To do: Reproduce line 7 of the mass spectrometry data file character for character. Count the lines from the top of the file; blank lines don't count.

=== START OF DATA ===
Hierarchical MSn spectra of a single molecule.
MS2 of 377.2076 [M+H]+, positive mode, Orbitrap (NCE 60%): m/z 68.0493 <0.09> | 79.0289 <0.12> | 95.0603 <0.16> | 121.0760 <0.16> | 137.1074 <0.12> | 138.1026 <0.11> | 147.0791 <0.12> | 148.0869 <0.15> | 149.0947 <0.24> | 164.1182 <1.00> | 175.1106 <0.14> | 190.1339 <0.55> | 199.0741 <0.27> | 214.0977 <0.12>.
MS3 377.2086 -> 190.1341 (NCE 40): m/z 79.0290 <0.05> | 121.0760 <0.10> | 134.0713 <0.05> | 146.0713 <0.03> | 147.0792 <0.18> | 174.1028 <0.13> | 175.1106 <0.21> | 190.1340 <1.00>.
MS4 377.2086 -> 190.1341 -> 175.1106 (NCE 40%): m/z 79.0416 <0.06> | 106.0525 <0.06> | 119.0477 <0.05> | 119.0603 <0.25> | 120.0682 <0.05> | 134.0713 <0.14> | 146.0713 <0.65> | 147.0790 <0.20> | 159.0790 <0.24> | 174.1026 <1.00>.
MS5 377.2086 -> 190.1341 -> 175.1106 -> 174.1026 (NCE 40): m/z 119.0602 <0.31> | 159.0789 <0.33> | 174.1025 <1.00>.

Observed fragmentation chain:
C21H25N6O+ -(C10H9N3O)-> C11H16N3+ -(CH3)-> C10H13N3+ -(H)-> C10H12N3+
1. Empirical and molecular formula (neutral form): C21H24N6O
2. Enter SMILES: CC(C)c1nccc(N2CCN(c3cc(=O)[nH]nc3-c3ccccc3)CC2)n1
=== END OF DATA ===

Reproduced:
C21H25N6O+ -(C10H9N3O)-> C11H16N3+ -(CH3)-> C10H13N3+ -(H)-> C10H12N3+